We don't have a fireplace, and I had been warned by many concerned relatives that we were in a dangerous position should we lose power with the approaching ice storm and subsequent below freezing temperatures. Everyone gets excited about a storm—the weathermen, grandparents, my 4-year-old. Even I felt invigorated with a delightful sense of new purpose.
Storms are an event, a call to action, in which the rightful occupations of one's time are self-evident. There are things to do in preparation: wash everybody's hair in anticipation of days without water, go to the store for trail mix and bananas, charge the batteries, fill the tanks. We did all those things, and then piled the kids in the car and went to my parents' house. They have two fireplaces, and lots more space for stir-crazy kids.
In the morning we awoke to a world encased in ice, like opening up a geode or a jewel box, so we took the kids for a walk down in the lower field and up through the woods. The air was surprisingly mild and our boots broke through the ice-glazed cowpie like the sugary crust of a crème brulée.
We toasted the remainder of the day with hot chocolate, books, and chicken noodle soup. It was one of the better February afternoons in recent memory. And the icing on the cake: after we cleared the table, but before the washing up, the power went out—the moment for which we'd been waiting. We gleefully lit the oil lamps and nearly every candle in the house, and sat down on the couch, listening to the wind. Now what?
Sometimes my husband and I play Euchre with my parents, but the old-timey movies and "Little House on the Prairie" episodes really deceive viewers about the amount of light a few oil lamps and candles provide. One lamp might provide light for one reader, but it doesn't illuminate a room, so my mom read some Cautionary Tales to the children, we said the Rosary, and then we went to bed, not much after eight o'clock.
My husband and I slept on the pull-out couch by the wood stove, children nearby under heavy comforters. Every two hours, someone had to put a log on the fire to keep the house warm, and I passed a large portion of the night reading Gilead by lamplight.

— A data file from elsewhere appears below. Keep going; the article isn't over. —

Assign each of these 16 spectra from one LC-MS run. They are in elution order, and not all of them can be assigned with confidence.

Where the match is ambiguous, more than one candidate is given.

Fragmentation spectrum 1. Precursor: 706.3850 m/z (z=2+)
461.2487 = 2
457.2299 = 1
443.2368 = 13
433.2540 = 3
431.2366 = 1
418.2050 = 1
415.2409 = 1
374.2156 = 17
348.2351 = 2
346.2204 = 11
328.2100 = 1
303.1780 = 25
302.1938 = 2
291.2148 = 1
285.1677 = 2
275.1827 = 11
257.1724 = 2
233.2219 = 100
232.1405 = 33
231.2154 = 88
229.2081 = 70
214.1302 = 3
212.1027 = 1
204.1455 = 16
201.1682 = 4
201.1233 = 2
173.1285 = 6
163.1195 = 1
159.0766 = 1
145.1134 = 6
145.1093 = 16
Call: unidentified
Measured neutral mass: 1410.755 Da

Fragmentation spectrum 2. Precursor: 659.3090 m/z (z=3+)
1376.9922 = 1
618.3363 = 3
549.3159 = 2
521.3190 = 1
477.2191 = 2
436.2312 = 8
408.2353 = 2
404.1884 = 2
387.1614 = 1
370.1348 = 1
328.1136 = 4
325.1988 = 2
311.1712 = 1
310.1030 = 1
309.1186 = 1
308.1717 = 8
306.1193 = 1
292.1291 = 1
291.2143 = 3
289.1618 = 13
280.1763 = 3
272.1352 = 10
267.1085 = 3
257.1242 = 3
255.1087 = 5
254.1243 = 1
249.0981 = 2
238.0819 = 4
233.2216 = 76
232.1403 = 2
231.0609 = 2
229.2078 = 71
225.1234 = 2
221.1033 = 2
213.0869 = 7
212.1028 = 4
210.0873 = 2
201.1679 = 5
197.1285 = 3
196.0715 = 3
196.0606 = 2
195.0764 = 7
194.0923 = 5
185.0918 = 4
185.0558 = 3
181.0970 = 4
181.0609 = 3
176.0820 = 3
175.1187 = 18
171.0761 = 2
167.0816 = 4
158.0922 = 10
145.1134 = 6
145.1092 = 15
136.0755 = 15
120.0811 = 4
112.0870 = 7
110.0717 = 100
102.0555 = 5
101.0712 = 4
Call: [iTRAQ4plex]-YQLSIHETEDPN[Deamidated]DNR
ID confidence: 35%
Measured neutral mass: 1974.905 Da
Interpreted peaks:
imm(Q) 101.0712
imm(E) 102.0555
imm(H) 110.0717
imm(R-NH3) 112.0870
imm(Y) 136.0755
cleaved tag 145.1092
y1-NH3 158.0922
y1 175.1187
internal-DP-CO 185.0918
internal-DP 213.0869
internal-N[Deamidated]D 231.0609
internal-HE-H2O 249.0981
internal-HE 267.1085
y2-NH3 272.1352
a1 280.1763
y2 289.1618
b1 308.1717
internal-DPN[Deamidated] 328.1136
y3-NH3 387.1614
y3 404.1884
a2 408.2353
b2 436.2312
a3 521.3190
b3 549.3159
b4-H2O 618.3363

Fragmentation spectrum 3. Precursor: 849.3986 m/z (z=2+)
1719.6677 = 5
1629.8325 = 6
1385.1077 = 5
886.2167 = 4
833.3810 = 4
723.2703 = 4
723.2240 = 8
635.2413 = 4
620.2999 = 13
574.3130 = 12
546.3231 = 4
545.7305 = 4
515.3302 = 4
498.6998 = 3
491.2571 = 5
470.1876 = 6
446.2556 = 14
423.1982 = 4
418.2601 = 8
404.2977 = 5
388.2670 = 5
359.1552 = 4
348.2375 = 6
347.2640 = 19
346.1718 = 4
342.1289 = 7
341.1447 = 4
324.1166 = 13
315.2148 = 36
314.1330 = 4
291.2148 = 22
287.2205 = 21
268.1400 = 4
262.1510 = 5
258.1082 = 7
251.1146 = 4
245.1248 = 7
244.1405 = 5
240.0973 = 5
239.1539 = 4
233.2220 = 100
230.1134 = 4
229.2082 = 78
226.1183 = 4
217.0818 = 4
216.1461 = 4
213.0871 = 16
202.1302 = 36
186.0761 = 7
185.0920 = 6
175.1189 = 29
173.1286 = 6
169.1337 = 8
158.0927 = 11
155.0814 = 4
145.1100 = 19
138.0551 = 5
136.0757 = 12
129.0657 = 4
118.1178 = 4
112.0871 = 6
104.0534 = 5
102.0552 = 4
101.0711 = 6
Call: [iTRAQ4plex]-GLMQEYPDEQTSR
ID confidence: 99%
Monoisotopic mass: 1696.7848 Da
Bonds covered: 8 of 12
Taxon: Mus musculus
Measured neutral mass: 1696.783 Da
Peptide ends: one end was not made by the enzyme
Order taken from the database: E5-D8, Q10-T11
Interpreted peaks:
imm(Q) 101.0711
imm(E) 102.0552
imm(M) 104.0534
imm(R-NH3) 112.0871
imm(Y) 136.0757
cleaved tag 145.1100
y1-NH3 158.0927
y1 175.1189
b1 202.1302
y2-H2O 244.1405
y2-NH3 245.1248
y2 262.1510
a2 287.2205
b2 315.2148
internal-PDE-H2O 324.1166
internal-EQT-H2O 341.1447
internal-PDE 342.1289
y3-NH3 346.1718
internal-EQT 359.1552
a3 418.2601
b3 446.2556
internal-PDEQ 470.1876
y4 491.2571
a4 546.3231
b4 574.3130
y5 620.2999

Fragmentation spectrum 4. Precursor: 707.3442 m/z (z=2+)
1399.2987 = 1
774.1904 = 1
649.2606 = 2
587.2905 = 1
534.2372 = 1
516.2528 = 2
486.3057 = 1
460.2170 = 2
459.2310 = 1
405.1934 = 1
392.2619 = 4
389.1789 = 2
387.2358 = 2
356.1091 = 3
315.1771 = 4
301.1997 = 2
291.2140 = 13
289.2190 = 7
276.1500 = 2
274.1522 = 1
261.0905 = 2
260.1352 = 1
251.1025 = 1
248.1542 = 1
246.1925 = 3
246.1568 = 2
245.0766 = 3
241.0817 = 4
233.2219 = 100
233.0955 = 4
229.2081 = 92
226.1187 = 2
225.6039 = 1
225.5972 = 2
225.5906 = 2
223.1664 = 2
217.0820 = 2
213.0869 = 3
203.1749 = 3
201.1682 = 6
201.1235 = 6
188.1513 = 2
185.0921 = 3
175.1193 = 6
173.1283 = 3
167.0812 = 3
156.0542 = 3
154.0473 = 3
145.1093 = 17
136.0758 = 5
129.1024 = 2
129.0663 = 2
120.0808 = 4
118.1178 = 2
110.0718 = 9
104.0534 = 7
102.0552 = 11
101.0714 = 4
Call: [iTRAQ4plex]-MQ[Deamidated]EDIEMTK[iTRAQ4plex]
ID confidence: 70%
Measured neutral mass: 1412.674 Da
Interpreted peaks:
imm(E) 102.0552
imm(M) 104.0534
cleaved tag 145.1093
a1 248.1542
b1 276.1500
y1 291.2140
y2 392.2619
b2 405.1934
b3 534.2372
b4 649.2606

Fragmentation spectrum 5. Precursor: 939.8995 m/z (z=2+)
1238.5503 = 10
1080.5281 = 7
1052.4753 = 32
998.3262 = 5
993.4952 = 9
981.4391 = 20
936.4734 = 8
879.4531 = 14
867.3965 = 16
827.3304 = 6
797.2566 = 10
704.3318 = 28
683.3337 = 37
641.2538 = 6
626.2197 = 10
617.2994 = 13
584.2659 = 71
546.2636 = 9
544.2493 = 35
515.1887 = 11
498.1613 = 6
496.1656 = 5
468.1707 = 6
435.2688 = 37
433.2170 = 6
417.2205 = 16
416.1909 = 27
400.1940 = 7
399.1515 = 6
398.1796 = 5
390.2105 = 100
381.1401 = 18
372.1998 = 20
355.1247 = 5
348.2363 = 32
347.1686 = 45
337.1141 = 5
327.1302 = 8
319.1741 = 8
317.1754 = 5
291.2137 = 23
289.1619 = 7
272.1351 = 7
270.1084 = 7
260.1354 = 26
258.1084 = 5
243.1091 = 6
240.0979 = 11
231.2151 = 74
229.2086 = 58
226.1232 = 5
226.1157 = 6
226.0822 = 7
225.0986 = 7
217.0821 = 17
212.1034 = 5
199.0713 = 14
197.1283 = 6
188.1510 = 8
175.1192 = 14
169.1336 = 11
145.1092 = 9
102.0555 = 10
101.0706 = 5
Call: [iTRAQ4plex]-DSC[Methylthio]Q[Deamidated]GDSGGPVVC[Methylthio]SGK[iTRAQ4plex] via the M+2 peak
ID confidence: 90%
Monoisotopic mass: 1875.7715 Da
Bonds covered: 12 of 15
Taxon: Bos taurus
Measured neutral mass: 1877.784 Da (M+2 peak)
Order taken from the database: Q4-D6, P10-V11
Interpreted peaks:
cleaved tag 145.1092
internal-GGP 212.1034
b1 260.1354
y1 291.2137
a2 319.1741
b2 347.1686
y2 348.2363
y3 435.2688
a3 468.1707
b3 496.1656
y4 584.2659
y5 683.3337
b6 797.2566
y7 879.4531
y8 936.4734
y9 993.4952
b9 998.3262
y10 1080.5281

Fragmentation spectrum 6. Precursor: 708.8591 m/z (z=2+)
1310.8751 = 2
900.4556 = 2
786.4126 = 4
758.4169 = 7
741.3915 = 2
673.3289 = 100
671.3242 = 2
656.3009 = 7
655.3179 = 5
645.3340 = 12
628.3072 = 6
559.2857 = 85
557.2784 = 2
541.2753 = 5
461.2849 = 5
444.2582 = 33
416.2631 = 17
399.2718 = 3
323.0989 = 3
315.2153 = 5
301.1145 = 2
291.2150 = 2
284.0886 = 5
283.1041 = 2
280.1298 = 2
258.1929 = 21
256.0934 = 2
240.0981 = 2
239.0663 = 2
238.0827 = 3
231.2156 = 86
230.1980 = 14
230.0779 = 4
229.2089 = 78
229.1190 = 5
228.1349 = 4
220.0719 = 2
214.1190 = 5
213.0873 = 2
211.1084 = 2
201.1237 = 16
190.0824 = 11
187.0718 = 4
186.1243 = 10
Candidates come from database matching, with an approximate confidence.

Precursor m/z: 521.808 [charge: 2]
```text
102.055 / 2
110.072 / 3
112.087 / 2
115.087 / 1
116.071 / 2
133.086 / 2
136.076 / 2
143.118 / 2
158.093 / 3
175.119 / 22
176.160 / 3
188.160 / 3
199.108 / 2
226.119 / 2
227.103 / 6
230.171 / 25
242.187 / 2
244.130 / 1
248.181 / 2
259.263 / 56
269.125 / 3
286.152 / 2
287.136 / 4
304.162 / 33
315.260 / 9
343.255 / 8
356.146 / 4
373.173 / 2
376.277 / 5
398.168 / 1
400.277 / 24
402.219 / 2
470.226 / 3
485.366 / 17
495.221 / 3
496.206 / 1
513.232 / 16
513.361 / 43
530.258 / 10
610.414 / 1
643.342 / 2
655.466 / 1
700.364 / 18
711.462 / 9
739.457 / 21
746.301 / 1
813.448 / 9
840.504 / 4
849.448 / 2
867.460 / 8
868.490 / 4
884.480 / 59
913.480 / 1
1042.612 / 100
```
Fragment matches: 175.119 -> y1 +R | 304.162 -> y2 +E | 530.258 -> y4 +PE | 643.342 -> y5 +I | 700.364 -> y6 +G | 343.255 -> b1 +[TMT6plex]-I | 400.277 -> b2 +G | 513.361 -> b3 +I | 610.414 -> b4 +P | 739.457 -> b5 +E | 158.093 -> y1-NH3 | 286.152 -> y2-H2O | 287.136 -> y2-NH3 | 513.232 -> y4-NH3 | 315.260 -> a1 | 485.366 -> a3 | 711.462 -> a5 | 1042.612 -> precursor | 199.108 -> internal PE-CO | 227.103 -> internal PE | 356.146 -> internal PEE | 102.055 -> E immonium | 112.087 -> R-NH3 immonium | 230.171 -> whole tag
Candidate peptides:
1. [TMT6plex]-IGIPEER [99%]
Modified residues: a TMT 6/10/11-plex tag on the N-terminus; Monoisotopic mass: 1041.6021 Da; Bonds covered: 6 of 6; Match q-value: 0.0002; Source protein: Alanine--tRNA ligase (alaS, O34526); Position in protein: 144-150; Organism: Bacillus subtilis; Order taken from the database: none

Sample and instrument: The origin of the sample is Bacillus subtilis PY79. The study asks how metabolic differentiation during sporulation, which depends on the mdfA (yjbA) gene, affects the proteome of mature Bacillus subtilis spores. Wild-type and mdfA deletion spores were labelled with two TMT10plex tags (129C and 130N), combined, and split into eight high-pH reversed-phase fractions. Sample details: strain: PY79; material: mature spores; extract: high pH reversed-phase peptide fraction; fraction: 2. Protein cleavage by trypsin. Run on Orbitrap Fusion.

On the following day, there was less sun. We heated water on top of the stove for instant coffee, which I must admit was terrible. Throughout the morning, people carried buckets from the bathtub to the upstairs toilets where gravity did the flushing. We washed our faces with baby wipes. My dad brought in more wood. And getting fidgety, the kids started to fight with one another.
I have always harbored fantasies about moving off the grid, becoming self-sufficient, embracing a more difficult way of life. It's one of those fantasies that floats in an evanescent halo of unreality, in which I always appreciate life's beauties and bounties because they have been hard-won by the toil of my own hands. See the wisp of hair fall out of her bun as she churns the butter. See the children assist their father with the milking. See the family gather around the fire in the evening with a banjo to sing songs about dewy meadows and broken hearts.
As my father said, living without power is fun for about twenty-four hours. But after jigsaw puzzle and book, after roasting hotdogs in the living room for lunch, after half-dozen arguments with the kids about keeping out of one another's space—there's not much more to do than wait. For a moment, I recognized the fulfillment of a dream of simpler living and forced togetherness, and I felt a little superfluous.
One night in the car, NPR broadcast a talk show called "Humankind." I'm not one to change the dial when soothing disembodied voices talking about religious experience come roiling out of the ether. It was an encore broadcast of an interview with a long-dead Taoist from Kansas. He talked about the symbol of the yin yang and how being is a flow of opposites, light/dark, rest/work, etc.
I think this is a concept that the Church and Christianity decidedly "gets," considering liturgical cycles of fasting and feasting, and the elevation of suffering in the work of redemption. I know it's the conclusion I'm supposed to reach after being forced to live without: that modernity has its perks and I'm as dependent on them as the next person; that systematic and voluntary deprivation, abstinence, in short, makes the heart grow fonder. I already knew all that.
Midway through my life's journey, I'm faced with a question I didn't know I'd be asking at this stage in the game, because it's a question to which I thought I knew the answer. After addressing relatively early in life Whom I would worship and what parameters would apply to my life because of that decision, I still at times find myself wondering exactly how I should live. Certain decisions I've placed in the hands of God—like "How many kids will we have?" and "How will we sustain them?"—those central questions have been answered, for today.